The Myth of the Terrible, Horrible, No-Good, Very Bad Democratic Candidate

By now, everyone knows that Ralph Northam, the Democratic candidate, won, by about 9%, his race to become Virginia’s next governor.  That’s a pretty substantial margin in a state that is still a rather violet shade of blue.  Northam won by huge margins among young people, voters of color, suburbanites, and city residents.  He had incredibly long coat-tails, helping to sweep in Democratic candidates for Lieutenant Governor, AG, state delegates, county councils, etc.

Yet, even today, most pundits continue to refer to him as “lack luster,” a man who ran a poor campaign, someone who failed to excite voters, etc.  This kind of nonsense is almost a trope when it comes to discussing Democratic candidates.  Al Gore was “wooden,” and “pedantic.”  Howard Dean was “out of control.”  John Kerry “flip flopped” and “tried too hard.”  Barack Obama was “arrogant” and “detached.”  And, Hillary, well, as we all know, Hillary was “flawed.”  For a while there, it seemed as if there were some unwritten rule that no one could mention anything about her — not her position on the minimum wage, not her preparation for the debates, not her saving a balloon for her granddaughter — without also calling her “flawed.”  Of course, we know she was also “shrill,” and “too calculated,”as well as “not charismatic,” and, most recently, “joyless.”  (She won more votes than anyone other than Obama in his first run but you still cannot mention her name without someone showing up and insisting that the problem was that the Democrats ran a terrible candidate that no one liked.)

It’s time for Democrats to stop parroting this silly notion that every Democratic candidate is somehow damaged goods and incapable of running a good campaign.  And it’s time for us to push back when Republicans and the purportedly “liberal” media do it.  This is especially true when Democrats win and/or win the popular vote.  Let’s focus on what our winning candidates did right.  Northam, for instance, had a superb ground game. I was phone banking over the weekend and talked to people who had gotten several calls and/or texts and a home visit.  Northam did a good job making sure Virginians knew that he was a doctor and translating that into a focus on voters’ most important concern:  health care.  Clinton stayed on message despite some of the most unimaginable attacks ever and walked the almost impossible tightrope of being strong and attacking her opponent without being TOO strong — for a woman.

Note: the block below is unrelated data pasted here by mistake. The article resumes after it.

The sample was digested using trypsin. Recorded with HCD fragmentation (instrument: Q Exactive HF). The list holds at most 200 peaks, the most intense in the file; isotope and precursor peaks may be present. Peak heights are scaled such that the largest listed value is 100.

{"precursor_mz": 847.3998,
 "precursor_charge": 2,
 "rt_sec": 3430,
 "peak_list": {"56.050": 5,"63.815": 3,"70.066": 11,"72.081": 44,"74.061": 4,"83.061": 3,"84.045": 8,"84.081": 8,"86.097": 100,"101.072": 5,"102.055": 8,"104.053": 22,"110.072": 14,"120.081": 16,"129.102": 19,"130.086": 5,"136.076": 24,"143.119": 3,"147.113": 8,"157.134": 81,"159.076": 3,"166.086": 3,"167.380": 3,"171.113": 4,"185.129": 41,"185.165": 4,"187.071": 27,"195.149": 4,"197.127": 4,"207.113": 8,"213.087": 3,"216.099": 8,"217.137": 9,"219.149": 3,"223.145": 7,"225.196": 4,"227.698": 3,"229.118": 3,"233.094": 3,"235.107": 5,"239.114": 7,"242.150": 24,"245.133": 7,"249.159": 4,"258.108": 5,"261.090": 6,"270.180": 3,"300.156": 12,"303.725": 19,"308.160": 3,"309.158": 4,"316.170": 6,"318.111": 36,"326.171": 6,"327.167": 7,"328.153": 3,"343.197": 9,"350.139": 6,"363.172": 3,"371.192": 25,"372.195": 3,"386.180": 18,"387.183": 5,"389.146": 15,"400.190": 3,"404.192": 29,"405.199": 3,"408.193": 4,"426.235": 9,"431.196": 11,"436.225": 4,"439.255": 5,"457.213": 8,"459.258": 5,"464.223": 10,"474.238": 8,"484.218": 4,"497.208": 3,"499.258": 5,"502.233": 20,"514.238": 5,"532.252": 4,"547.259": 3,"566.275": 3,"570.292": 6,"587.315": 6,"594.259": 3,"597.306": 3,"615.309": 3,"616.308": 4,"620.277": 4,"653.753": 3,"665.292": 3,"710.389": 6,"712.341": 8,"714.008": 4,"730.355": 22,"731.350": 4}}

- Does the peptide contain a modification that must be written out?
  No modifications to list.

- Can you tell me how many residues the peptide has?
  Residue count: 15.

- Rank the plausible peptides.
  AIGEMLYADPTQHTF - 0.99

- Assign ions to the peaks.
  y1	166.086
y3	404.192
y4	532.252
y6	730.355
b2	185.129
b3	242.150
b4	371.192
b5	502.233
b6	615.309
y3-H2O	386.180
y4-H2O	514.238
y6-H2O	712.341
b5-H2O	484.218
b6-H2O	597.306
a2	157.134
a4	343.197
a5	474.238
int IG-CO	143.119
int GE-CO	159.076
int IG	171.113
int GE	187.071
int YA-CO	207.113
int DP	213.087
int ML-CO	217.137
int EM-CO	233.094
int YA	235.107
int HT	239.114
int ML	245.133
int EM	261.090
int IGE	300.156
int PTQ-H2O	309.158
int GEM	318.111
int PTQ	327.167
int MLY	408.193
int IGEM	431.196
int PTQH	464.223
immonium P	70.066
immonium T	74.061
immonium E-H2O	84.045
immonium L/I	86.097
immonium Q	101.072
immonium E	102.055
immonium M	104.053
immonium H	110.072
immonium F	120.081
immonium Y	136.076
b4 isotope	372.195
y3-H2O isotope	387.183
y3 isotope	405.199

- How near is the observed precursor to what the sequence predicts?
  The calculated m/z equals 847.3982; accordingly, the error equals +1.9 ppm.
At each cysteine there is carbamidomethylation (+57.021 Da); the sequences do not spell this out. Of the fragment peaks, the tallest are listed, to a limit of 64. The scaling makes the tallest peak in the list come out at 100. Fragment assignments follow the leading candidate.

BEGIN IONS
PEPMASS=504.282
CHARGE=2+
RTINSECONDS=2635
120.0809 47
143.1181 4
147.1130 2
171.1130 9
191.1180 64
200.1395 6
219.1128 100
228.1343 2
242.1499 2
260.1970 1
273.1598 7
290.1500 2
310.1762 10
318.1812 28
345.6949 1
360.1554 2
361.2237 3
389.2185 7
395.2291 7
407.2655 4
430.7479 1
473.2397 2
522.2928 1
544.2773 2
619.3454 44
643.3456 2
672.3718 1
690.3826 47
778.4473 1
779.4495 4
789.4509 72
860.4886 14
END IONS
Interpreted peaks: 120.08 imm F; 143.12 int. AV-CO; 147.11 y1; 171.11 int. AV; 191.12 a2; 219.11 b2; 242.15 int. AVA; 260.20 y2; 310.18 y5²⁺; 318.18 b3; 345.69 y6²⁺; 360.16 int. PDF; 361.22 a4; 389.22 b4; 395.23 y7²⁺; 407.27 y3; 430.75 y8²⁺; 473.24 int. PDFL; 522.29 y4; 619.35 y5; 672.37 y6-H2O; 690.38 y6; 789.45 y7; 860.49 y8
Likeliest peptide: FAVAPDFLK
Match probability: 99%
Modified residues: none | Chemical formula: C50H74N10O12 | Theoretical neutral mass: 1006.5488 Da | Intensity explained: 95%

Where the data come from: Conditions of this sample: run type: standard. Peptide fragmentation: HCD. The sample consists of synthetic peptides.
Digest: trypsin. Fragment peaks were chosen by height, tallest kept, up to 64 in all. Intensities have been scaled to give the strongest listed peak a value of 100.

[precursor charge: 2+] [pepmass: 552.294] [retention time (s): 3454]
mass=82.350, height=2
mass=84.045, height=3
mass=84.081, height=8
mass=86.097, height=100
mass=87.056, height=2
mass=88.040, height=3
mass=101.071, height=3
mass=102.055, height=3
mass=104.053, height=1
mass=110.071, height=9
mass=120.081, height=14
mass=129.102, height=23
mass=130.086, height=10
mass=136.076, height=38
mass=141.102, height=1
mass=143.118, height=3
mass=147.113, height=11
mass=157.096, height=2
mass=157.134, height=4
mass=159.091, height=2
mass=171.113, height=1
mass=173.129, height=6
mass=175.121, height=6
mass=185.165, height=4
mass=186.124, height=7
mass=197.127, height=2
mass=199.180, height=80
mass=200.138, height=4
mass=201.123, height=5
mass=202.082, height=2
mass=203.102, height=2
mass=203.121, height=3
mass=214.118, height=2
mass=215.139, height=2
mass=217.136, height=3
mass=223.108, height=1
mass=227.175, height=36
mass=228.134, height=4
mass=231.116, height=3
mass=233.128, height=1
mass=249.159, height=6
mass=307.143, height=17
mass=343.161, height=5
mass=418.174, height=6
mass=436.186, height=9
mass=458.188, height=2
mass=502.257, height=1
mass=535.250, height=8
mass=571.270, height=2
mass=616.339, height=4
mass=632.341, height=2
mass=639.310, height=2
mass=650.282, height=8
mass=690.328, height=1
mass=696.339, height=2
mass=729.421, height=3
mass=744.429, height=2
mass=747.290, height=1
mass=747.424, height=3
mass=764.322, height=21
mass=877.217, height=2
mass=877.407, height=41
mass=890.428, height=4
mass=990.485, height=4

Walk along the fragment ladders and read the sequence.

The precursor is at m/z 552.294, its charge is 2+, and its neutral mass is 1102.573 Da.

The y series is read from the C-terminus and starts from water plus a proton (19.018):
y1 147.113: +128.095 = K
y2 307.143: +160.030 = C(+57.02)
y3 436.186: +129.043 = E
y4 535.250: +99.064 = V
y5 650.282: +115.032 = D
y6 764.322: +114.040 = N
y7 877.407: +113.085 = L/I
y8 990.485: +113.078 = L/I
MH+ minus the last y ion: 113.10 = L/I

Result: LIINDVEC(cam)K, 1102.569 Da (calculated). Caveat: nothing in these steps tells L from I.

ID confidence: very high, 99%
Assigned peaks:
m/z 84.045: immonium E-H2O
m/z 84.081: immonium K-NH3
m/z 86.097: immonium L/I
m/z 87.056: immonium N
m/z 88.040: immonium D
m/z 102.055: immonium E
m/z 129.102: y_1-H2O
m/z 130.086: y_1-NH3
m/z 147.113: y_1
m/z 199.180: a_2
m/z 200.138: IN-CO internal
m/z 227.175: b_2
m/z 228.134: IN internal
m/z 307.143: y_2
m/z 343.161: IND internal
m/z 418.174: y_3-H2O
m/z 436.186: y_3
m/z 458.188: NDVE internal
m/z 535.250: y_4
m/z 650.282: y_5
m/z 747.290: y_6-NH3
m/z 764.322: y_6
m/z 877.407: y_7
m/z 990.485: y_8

And we can begin by focusing on Doug Jones, the Democratic candidate for the Alabama Senate seat that Jeff Sessions abandoned.  Jones, who  is running against pedophile and noted homophobe Roy Moore, is facing election the middle of next month.  We’re all going to talk about his strong history as a prosecutor (he is the one who finally brought to justice some of the KKK members who killed little girls in a church in Alabama), his friendly demeanor, his blue-collar roots, etc.  You can go to his webpage and sign up to volunteer and or make a donation.

We’re Witches.  We understand the power of framing, the energy behind the use of language, how to cast glamour.  Let’s do this.

2 responses to “The Myth of the Terrible, Horrible, No-Good, Very Bad Democratic Candidate

  1. You took the words right out of my head and said them better than I could, so I’m going to pass this along. Remember how close Jon Ossoff came in GA-6, and how other Dems in those special elections earlier this year did better than anyone expected in what were supposed to be safe GOP seats? The “liberal” media tended to spin all this as big disappointments if not crushing defeats. They weren’t. They were important steps on the way to 11/8/2017 and November 2018.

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